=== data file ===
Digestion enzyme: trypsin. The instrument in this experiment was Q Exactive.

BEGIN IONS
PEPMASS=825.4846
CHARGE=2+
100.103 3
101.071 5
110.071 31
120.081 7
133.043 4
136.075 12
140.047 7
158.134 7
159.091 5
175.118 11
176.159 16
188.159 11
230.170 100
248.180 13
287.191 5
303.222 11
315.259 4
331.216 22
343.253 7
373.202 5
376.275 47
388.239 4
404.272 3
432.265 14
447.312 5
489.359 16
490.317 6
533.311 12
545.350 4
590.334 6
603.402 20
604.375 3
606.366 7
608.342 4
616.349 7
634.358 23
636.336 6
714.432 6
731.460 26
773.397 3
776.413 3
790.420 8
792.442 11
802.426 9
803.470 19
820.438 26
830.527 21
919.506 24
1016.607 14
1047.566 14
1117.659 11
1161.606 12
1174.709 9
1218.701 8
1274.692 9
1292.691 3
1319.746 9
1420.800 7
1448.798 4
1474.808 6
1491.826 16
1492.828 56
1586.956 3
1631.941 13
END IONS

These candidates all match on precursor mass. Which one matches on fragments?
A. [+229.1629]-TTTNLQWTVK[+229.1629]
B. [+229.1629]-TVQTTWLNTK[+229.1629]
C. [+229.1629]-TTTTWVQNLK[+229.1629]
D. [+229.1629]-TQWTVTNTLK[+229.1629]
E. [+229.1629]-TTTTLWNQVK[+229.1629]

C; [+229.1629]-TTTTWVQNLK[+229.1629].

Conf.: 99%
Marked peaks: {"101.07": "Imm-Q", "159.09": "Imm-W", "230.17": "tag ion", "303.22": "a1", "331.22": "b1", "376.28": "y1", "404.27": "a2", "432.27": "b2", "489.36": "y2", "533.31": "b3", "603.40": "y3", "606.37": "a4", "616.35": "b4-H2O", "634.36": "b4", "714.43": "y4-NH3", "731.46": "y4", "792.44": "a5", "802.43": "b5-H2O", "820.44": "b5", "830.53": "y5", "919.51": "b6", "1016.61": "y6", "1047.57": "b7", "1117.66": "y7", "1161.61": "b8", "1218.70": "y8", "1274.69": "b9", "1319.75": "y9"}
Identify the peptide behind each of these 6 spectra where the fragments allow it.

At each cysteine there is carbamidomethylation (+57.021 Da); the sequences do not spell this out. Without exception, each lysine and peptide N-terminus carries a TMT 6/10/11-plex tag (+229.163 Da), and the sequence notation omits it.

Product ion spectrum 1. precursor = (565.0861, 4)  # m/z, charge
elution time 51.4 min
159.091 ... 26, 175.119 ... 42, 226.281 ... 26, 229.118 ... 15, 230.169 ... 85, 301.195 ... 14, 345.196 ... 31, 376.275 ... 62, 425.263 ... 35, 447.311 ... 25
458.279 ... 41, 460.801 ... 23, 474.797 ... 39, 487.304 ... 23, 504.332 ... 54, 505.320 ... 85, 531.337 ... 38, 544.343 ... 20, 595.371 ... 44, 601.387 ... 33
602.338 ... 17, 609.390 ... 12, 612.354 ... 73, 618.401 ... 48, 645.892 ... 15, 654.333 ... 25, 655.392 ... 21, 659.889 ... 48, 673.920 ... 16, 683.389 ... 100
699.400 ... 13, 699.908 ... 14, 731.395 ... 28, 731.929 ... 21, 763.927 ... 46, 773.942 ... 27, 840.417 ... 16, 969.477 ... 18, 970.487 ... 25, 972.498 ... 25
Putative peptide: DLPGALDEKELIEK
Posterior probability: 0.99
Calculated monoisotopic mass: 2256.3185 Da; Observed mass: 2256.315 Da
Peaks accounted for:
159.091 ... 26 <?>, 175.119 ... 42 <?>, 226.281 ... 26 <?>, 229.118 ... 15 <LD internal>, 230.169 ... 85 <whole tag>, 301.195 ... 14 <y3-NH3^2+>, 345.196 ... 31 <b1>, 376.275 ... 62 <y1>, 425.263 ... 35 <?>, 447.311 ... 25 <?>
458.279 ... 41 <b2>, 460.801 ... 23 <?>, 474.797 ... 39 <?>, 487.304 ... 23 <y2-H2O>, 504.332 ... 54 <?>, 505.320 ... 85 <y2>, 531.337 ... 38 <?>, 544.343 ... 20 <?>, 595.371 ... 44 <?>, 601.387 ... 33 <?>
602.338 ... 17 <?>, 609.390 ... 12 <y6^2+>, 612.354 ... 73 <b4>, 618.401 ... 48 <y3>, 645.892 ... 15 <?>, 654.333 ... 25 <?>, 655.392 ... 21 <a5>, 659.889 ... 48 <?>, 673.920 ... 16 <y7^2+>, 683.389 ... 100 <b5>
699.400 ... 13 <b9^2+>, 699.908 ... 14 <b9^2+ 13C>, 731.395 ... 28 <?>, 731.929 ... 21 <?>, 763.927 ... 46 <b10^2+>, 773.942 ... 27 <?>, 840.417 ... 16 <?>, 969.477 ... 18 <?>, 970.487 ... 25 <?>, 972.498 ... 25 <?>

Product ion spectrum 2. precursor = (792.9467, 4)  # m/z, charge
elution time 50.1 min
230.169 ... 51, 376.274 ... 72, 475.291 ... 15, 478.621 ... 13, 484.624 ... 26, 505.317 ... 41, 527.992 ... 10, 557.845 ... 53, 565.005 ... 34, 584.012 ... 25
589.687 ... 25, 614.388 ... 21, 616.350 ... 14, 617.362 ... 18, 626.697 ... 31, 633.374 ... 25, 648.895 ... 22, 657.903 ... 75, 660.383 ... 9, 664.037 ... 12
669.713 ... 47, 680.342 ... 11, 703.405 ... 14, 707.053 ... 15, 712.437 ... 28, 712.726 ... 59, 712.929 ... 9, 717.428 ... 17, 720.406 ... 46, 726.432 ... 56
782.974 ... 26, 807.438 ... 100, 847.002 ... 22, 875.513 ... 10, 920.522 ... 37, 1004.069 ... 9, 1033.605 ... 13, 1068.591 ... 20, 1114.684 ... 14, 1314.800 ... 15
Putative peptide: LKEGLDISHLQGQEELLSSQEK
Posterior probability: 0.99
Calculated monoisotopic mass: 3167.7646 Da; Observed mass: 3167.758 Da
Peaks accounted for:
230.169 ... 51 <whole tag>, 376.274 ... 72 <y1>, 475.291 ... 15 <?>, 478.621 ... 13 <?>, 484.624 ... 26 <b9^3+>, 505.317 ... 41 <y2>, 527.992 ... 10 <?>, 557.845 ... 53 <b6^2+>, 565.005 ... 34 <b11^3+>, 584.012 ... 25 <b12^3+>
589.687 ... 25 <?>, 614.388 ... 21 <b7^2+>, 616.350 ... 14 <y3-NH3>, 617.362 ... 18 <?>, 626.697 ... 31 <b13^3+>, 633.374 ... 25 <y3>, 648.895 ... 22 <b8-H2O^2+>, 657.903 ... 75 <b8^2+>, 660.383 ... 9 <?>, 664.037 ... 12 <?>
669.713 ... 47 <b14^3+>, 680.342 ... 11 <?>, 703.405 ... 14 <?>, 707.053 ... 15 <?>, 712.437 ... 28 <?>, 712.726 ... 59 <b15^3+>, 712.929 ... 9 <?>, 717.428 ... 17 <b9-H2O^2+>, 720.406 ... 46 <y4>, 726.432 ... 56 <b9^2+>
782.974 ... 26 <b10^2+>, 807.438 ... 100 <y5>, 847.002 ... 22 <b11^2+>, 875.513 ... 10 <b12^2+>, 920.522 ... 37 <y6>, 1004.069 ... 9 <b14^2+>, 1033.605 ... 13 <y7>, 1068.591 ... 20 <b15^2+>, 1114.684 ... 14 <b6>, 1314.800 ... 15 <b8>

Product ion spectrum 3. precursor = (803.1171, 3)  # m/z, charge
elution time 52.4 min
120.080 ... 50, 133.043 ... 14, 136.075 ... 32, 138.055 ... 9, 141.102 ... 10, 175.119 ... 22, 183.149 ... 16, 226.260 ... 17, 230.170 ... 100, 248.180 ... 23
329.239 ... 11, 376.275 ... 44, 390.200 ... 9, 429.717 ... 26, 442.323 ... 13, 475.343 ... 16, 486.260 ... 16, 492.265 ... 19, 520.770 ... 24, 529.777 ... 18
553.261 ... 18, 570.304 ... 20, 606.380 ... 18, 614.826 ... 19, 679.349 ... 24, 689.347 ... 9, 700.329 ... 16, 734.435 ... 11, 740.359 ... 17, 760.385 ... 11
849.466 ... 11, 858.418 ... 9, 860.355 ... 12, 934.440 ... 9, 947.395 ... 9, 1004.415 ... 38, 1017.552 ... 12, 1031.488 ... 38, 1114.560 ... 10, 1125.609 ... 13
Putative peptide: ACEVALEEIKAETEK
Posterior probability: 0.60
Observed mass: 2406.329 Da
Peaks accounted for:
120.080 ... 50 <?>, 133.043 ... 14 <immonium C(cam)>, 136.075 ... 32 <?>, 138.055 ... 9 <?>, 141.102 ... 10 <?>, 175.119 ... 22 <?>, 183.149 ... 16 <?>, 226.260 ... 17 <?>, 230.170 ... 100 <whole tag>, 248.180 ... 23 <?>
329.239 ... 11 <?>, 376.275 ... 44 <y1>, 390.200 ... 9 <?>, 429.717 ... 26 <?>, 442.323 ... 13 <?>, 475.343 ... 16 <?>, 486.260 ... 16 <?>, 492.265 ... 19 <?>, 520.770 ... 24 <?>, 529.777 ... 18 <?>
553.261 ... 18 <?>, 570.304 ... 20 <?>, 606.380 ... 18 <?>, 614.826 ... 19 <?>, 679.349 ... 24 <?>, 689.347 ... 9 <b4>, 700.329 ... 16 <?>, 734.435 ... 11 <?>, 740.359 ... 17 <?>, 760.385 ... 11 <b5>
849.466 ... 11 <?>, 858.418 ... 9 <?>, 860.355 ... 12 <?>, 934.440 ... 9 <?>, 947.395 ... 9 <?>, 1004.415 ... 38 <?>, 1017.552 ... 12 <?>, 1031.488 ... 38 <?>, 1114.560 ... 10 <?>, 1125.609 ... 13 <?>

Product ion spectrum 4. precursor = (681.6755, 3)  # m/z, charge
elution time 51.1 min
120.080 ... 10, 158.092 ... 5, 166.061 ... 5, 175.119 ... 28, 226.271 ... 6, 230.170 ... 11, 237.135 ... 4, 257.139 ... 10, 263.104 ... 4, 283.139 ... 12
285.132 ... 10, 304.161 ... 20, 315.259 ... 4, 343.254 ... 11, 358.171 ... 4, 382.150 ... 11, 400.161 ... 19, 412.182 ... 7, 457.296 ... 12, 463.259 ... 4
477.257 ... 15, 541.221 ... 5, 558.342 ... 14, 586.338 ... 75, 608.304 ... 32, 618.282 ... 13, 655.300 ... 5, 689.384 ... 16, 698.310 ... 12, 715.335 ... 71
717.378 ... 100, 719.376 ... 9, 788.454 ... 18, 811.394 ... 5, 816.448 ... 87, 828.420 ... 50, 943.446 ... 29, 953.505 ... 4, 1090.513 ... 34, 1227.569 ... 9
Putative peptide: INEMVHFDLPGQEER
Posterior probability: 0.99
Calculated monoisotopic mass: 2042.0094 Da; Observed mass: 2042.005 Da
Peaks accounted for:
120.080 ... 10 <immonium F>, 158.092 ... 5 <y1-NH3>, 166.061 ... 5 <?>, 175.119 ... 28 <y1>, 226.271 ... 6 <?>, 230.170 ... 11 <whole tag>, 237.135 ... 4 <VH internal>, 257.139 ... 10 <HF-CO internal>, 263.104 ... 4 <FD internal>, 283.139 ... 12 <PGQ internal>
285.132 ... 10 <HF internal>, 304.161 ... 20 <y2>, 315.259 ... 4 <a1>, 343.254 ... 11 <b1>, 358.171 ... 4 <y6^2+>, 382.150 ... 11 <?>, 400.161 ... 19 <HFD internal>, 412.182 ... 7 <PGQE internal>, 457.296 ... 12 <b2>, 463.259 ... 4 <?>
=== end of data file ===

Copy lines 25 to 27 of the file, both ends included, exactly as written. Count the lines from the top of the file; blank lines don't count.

376.275 47
388.239 4
404.272 3